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Re: statements as zero-value forms (expressions vs. statements)

Howard Stearns <stearns@curl.com> asks:
>   Is a statement just a form that produces zero values?
>   What kinds of values mismatches do you want the compiler to tell you
> about?
>   How do statements help with that?

I think the core distinction is between forms that have side effects
(STATEments, that affect state), and forms that don't.  Some languages
grammaticize this as a syntactic difference; some don't.

Whether a form has values emerges from this distinction.  Since statements
are composed by sequencing them, statement values would in general be
ignored.  (The implicit value of a statement is the new global state, which
is an implicit argument to the next statement.)  Since expressions are
composed by, well, composition, they need values, and since the canonical
expression is purely applicative, an expression without a value does

Imperative languages start from this distinction and dilute it, by allowing
expressions that have side effects.  Imperative languages therefore creatie
problems about argument evaluation order, and makie the distinction between
statements and expressions somewhat pointless.  They still take it as a
starting point.  That's why assignment is the canonical statement: it
affects the state.

(For example, arguments about why Python doesn't allow statements in lambda
call on this distinction, even though its designers then turn around and
explain that [f(x) for x in list] is slower than map(f, list) because f(x)
might change the value of f...)

There's an analogy here, to sentences and phrases in natural language.  Paul
Graham suggested here that functions were verbs, because they take
arguments.  Actually both functions and nouns take arguments, and both can
be saturated to produce phrases, which act as the arguments to embedding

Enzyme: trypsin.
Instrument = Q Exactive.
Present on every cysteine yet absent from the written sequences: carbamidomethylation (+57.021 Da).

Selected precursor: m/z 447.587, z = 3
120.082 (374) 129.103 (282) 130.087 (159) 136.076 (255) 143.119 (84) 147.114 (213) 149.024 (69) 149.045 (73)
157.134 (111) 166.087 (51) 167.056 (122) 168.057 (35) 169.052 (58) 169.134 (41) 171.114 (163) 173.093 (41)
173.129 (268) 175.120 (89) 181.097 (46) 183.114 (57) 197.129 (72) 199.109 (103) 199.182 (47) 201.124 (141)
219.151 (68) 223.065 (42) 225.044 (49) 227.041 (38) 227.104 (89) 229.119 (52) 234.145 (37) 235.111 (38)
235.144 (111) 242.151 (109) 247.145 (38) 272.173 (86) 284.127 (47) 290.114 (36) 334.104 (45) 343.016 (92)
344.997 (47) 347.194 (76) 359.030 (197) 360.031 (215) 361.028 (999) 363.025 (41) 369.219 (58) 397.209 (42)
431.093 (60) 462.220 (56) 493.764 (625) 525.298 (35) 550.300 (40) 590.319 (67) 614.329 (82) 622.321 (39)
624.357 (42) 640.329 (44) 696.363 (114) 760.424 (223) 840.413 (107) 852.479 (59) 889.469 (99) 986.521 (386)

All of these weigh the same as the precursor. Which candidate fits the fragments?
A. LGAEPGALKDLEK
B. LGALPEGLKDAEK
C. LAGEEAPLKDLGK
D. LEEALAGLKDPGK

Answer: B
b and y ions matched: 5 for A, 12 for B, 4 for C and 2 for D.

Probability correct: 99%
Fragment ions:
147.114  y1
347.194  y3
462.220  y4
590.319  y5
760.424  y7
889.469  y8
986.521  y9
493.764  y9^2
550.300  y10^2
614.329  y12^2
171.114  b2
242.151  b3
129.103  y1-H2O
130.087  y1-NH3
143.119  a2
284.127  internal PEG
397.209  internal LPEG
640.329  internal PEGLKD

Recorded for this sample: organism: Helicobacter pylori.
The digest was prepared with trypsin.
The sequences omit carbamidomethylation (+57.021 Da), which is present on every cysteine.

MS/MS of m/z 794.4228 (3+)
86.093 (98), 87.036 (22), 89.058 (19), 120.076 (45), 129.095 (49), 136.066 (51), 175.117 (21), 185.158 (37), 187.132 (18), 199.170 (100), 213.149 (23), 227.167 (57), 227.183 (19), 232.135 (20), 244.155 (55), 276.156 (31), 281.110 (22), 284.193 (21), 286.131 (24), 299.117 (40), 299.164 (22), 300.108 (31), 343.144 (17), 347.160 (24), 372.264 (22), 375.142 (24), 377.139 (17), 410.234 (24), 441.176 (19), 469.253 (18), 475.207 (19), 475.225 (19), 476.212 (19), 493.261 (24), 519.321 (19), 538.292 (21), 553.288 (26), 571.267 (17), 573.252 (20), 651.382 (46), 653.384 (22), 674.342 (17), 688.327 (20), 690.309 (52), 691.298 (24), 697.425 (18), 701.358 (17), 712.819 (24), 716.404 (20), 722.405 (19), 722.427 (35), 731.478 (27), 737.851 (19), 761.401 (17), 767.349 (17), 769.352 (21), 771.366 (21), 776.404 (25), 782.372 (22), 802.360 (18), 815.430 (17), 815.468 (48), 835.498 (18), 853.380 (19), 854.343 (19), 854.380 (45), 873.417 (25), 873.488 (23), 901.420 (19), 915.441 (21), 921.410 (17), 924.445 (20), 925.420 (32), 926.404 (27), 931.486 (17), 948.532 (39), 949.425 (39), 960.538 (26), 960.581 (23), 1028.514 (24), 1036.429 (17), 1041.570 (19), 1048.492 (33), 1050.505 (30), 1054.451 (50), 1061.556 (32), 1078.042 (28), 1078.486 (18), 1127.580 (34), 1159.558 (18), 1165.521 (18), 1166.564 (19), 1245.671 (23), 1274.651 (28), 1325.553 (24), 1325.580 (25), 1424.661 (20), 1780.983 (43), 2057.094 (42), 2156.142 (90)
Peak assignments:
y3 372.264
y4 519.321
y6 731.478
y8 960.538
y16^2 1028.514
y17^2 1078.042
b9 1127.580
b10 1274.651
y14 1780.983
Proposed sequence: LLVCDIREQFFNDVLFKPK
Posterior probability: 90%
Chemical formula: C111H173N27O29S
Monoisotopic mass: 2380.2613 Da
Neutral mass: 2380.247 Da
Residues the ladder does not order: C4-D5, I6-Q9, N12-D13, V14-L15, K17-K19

phrases, and so forth up to the maximally spanning phrase, which is the
sentence.  Phrases are (arguably) referential: like expressions, they
produce or name values.  Sentences, on the other hand, are sequenced, not
(in general) composed.  And modern treatments of sentence semantics, such as
Discourse Representation Theory and Dynamic Binding, take the meanings of
sentences to be update functions on the discourse state, just like

I don't think the syntactic distinction works very well in programming
languages.  The parallel constructs for conditionals in C should be evidence
of this, and a langauge like Haskell (with State and IO monads) that
maintains a distinction between the applicative core and state transitions,
doesn't relate this distinction to anything at the syntactic level.
Historically, I suspect they're an intermediate point on the way from
assembly and von Neuman machines, which just use statements, to something
more declarative and applicative.  But I wouldn't be completely surprised if
it made the languages easier for some people to learn and reason about, by
drawing on their familiarity with natural language.  (It's a wild claim, and
I wouldn't be surprised if it didn't help at all, either.)

Backus's Turing Award lecture is worth looking at, before you dismiss the
distinction entirely.